More than temperature, it's changes in pressure that influence how quickly liquid turns into gas
The change in pressure between a liquid and its surface is more important than the difference between their temperature in the process of evaporation, the Massachusetts Institute of Technology (MIT) researchers have found.
From the coffeemaker to huge power plants, the process plays a pivotal role in everyday life. Yet, it was not analysed in detail at a molecular level, according to MIT.
“It turns out that for the process of liquid-to-vapour phase change, a fundamental understanding of that is still relatively limited,” said Evelyn Wang, department head at MIT.
“While there’s been a lot of theories developed, there actually has not been experimental evidence of the fundamental limits of evaporation physics,” Wang explained, in the study appearing in the journal Nature Communications.
To understand, the team conducted experiments using a very thin membrane riddled with small pores to confine the water. To measure its temperature, the membrane — just 200 nanometres (one nanometre is one billionth of a metre) thick, made of silicon nitride and coated with gold — was electrically heated up in a chamber that was isolated from the surrounding air.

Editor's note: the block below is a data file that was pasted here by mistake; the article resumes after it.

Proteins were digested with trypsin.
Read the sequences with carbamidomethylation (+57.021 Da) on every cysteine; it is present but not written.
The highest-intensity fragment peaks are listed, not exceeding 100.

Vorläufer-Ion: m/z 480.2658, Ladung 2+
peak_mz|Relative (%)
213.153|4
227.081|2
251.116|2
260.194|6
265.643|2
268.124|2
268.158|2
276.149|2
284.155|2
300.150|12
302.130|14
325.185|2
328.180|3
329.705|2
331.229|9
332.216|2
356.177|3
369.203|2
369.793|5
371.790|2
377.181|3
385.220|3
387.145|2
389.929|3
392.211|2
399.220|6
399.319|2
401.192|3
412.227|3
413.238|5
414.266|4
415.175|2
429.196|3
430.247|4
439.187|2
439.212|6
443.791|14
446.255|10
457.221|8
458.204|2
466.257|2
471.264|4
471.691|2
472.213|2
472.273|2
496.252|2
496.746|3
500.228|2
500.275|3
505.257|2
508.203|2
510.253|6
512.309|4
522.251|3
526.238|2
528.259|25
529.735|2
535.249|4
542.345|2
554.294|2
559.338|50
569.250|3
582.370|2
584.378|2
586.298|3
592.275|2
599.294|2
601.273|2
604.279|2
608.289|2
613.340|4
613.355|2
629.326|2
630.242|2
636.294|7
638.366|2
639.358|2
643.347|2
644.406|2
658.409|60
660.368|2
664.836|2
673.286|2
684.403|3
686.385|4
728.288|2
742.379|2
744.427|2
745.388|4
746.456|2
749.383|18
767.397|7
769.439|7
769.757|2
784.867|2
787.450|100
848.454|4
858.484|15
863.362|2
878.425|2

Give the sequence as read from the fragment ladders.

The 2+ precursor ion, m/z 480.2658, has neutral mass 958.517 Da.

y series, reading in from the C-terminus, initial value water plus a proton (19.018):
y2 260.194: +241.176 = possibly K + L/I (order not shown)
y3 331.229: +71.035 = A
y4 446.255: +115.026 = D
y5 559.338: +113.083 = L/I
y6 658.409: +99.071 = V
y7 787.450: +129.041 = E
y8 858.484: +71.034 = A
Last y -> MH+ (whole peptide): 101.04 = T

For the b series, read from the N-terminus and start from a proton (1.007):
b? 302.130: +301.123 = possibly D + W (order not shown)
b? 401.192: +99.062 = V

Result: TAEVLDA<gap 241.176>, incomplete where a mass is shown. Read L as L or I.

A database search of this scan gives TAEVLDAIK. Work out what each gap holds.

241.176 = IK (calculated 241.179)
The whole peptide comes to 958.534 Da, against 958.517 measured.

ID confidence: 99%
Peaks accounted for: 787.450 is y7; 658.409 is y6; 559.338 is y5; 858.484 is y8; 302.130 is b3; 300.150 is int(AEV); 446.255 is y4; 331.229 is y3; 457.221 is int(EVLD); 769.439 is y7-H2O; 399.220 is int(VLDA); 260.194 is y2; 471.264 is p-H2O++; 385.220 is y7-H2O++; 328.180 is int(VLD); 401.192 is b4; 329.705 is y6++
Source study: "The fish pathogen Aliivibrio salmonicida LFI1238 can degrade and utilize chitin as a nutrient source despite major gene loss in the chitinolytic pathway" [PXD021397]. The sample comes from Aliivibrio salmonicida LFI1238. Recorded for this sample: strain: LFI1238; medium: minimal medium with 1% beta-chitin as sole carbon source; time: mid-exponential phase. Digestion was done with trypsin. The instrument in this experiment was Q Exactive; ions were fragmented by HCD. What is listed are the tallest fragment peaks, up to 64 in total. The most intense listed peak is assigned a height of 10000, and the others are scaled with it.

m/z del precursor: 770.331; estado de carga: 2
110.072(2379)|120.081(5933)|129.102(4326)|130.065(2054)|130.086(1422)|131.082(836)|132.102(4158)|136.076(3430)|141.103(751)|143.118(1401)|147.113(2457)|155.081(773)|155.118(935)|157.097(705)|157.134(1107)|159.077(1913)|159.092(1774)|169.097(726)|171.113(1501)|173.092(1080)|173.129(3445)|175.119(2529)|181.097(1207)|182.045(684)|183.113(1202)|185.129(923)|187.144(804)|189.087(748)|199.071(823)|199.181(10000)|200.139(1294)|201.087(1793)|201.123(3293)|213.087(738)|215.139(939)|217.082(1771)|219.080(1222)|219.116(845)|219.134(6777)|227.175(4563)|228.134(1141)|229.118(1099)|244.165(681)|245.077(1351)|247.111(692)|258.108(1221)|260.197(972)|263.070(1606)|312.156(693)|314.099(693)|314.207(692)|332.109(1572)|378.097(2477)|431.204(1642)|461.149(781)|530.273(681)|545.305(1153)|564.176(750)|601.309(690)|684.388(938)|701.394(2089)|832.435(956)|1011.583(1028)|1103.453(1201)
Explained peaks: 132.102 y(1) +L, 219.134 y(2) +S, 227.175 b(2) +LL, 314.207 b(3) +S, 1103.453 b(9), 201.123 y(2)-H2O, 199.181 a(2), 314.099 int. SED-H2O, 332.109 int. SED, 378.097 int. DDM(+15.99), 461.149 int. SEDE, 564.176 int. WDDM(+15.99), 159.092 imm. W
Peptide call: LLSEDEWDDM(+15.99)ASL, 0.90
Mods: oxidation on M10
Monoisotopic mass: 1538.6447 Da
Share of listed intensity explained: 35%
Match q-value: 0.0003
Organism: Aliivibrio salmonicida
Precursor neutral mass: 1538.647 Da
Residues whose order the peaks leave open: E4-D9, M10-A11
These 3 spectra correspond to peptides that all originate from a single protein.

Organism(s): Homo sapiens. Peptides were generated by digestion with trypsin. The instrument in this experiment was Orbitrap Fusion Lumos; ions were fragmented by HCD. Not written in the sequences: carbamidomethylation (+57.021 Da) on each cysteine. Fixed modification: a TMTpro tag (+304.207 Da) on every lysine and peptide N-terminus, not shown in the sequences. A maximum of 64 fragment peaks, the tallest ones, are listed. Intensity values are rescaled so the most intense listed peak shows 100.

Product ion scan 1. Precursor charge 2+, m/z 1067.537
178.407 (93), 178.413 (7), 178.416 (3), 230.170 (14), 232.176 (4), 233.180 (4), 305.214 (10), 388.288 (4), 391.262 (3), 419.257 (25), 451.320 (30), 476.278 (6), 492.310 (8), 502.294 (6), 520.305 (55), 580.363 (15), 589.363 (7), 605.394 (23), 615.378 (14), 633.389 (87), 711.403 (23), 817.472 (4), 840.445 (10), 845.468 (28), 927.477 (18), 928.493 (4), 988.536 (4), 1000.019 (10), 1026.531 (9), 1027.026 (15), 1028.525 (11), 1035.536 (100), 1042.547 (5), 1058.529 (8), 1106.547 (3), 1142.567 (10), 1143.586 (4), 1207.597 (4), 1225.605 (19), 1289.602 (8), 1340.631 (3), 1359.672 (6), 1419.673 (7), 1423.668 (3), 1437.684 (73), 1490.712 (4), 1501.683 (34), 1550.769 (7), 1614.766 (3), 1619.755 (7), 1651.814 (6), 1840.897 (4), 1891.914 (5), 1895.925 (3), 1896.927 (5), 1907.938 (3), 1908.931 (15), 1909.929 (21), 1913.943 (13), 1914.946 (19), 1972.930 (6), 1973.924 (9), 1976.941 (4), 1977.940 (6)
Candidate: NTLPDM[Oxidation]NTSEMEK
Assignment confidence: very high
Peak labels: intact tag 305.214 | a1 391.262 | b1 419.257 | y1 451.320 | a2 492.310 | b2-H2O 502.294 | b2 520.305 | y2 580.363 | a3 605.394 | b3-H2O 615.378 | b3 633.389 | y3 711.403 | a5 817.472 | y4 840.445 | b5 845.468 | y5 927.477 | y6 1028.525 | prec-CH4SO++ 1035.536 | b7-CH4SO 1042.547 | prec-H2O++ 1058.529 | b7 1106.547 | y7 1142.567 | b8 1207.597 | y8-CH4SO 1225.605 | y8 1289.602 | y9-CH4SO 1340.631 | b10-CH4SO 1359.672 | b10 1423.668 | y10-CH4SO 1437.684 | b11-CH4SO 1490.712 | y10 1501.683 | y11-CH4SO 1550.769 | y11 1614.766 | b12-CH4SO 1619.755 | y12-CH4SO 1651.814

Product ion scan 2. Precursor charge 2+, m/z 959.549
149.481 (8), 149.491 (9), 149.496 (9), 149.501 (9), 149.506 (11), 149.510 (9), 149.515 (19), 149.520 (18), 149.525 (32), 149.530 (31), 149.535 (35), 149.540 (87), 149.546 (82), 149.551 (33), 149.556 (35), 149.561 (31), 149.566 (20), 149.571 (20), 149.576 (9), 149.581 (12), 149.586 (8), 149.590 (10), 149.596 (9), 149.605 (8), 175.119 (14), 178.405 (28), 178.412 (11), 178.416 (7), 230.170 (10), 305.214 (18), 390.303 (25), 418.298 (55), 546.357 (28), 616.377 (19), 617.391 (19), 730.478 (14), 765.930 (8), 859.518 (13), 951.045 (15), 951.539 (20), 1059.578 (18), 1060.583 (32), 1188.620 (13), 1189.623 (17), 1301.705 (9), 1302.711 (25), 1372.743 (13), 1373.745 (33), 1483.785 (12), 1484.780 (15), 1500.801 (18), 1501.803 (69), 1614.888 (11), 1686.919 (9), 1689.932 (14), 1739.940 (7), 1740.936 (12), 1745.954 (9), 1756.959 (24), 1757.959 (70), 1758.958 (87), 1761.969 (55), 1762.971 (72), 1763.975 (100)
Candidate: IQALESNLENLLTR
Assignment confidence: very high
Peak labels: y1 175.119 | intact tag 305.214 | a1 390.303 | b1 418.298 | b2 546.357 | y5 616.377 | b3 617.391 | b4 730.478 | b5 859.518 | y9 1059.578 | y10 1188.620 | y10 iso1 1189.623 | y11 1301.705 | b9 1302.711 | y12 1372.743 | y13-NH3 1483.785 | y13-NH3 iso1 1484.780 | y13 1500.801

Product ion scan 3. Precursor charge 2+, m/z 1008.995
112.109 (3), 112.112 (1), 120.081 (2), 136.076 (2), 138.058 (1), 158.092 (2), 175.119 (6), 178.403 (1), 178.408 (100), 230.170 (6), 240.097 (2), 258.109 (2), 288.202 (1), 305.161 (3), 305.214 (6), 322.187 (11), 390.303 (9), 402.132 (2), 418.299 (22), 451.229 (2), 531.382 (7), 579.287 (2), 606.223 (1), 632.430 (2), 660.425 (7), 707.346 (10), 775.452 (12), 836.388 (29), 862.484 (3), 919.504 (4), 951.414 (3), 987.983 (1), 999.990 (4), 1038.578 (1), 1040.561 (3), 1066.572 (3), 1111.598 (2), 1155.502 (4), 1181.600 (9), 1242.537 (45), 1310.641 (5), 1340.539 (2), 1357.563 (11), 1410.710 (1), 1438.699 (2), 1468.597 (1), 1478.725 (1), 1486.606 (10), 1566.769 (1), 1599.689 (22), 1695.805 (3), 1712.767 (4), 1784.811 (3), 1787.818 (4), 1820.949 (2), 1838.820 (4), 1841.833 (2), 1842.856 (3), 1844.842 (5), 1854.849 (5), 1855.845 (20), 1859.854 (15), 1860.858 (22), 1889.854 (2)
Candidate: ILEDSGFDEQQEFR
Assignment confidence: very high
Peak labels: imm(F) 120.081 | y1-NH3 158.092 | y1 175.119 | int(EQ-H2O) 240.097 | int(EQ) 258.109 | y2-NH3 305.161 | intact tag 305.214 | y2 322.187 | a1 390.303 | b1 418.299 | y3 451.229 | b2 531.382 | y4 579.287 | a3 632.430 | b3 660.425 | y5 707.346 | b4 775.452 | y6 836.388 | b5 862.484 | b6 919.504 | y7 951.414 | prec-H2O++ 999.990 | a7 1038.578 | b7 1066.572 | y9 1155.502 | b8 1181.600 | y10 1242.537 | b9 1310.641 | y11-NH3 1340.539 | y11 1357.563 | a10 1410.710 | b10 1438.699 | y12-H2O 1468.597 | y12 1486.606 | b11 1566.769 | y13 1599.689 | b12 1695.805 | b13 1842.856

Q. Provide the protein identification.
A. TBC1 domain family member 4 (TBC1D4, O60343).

Then, “we also use that membrane as the sensor, to sense the temperature of the evaporating surface in an accurate and non-invasive way”, said Zhengmao Lu, professor of mechanical engineering at MIT.
The findings demonstrated that the temperature difference between the surface and the liquid, did not determine how quickly the liquid could evaporate. Rather, it was regulated by the difference in pressure between the liquid surface and the ambient vapour.
“The actual driving force or driving potential in this process is not the difference in temperature, but actually the pressure difference,” Wang said.
The findings can act as a guideline to optimise the working conditions for certain kinds of applications. It can help engineers design new evaporation-based systems, providing information on both the selection of the best working fluids for a given situation, as well as the conditions of pressure and removal of ambient air from the system, Lu said.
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